In 1980s New York City, the late, great Microscopic Septet were the greatest, swinging-est, coolest, hottest avant-anachronistic combo that ever was, only darn few outside of the Lower East Side knew it. Maybe it was because their albums were released on small labels, they didn't garner enough over-ground media coverage, and/or - as I like to think - they were just too darn good (for their own good, that is) and resisted easy categorization. Ultimately, the Micros were too earthy 'n' swingin' for the avant crowd, too "out" and/or humorously quirky for the sober/somber post-bop set, and certainly not sweet or bombastic enough for the fusion crowd(s).
In a nutshell, the Microscopic Septet were a four saxophones, piano/bass/drums configuration led by Phillip Johnston (soprano sax) and Joel Forrester (piano), who specialized in an inspired mélange of tightly arranged swing (a la 1940s big band), tastily twisty, wryly witty compositions inspired by Thelonious Monk and Steve Lacy, and the riff-driven jump-blues of Earl Bostic, Louis Jordan, and Willis Jackson. Johnston's and Forrester's compositions were never mere frameworks for blowing, but distinctive compositions that displayed a knowledge & love for the entire jazz continuum (not just the post-Charlie Parker or post-Coltrane eras).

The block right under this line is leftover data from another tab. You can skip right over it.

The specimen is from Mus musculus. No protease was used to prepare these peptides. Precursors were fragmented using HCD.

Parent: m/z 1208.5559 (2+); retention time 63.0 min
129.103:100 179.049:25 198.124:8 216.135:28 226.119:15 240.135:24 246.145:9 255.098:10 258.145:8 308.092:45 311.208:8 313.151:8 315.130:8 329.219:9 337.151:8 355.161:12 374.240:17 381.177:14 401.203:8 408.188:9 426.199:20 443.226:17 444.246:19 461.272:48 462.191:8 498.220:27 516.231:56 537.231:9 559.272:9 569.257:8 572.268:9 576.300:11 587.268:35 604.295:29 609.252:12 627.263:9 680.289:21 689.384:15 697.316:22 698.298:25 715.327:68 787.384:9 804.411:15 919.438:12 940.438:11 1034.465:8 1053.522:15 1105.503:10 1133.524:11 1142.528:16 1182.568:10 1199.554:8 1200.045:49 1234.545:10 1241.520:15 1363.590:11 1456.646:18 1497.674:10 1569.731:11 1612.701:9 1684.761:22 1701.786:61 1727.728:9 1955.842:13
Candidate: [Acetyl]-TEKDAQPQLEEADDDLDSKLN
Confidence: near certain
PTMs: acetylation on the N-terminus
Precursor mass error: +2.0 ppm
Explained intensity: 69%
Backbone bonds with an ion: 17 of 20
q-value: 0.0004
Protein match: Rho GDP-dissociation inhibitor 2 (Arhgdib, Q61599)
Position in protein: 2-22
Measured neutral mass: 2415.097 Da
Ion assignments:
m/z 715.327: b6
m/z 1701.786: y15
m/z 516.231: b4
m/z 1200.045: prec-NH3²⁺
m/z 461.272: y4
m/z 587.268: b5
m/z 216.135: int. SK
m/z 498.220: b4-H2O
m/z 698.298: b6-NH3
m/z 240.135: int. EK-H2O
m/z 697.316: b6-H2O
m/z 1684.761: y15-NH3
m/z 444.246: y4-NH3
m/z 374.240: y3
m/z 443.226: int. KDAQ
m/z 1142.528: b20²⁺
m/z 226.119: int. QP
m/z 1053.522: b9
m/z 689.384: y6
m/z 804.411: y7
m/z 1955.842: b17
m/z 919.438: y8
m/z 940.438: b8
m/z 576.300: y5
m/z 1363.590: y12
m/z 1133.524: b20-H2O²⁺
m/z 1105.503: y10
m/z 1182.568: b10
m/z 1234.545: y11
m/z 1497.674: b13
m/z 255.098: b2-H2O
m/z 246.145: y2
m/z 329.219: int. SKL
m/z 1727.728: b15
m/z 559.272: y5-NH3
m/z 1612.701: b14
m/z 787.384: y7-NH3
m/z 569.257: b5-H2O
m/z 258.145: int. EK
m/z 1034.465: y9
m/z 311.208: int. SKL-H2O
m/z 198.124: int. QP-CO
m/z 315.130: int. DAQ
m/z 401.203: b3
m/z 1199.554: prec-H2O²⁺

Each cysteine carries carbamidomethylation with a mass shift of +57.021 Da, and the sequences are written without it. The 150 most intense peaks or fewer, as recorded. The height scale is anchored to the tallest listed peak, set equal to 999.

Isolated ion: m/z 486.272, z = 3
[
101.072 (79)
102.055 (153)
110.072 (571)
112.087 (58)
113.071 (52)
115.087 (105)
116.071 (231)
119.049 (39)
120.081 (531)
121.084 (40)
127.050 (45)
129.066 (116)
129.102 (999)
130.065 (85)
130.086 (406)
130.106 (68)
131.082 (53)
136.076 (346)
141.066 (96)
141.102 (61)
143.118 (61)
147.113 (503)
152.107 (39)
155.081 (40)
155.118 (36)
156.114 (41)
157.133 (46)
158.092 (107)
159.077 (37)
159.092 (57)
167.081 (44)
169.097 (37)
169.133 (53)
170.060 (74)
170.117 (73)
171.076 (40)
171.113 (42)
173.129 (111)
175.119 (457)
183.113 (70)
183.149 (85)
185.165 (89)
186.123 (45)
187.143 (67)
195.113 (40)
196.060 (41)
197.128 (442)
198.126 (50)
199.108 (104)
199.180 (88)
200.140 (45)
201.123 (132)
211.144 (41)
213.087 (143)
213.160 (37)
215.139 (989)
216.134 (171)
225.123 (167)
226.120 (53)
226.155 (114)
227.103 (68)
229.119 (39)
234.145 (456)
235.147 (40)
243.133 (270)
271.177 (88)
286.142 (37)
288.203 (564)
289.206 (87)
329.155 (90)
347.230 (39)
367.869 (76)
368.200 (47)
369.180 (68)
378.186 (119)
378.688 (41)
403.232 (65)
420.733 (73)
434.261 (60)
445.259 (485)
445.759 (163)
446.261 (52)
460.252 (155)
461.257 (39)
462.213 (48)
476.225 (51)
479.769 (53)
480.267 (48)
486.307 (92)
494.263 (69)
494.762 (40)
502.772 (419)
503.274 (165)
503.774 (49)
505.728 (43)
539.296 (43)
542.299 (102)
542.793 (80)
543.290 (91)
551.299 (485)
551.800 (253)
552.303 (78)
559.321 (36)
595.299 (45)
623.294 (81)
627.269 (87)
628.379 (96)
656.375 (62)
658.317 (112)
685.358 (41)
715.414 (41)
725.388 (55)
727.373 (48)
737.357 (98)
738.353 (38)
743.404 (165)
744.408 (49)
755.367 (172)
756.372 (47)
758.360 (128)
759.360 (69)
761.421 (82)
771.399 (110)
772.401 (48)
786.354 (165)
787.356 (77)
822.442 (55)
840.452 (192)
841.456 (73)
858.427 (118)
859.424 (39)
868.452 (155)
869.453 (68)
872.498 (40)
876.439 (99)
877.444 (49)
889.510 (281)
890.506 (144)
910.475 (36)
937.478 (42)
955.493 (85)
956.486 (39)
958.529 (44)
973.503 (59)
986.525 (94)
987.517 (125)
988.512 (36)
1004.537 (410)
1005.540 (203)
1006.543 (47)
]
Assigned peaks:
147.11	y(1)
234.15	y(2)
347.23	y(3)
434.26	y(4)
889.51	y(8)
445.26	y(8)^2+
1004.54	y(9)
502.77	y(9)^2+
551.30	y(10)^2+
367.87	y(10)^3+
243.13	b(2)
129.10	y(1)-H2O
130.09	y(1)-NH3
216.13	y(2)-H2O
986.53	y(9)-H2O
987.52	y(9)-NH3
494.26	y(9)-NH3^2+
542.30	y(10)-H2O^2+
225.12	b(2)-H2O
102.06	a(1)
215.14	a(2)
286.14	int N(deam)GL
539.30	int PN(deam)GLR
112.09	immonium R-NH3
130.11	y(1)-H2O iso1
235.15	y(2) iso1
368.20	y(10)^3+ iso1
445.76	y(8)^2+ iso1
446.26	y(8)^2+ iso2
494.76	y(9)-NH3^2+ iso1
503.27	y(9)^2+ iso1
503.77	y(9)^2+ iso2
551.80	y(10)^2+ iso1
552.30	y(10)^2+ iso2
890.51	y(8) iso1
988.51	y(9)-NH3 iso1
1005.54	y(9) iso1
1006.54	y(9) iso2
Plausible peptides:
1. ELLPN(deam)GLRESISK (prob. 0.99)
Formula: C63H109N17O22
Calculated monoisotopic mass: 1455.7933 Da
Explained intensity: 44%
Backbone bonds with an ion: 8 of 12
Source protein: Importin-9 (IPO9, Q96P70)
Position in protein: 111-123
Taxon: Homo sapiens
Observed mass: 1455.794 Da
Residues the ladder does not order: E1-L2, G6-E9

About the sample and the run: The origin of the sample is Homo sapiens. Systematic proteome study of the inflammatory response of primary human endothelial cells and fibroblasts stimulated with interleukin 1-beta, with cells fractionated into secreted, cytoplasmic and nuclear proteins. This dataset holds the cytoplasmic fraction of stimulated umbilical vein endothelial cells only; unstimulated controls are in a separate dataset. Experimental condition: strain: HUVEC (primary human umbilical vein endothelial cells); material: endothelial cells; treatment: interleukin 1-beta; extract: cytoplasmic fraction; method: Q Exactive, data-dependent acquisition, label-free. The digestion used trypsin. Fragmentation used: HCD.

The classiness of Ellington and Gil Evans, the sardonic passion of Mingus, the urbane wit and economy of Monk and Lacy, the daring of Coleman, Ayler, and Carla Bley, the Saturday night riff-a-rama fever of Bostic and Big Jay McNeely, and the thoughtful romanticism of Gene Ammons and Stan Getz - all have made their marks on these fellows. The Microscopic Septet (who once counted John Zorn as a member - see Volume Two!) was sadly unique in the world of modern music: Hepcats bent on performing music aimed at the mind, the heart, and the tapping foot - what were they thinking? You'd better find out.
Both sets are fab, but if only one of these 2-CD sets you can afford, go for Vol. Two, which contains their ne plus ultra album Beauty Based on Science!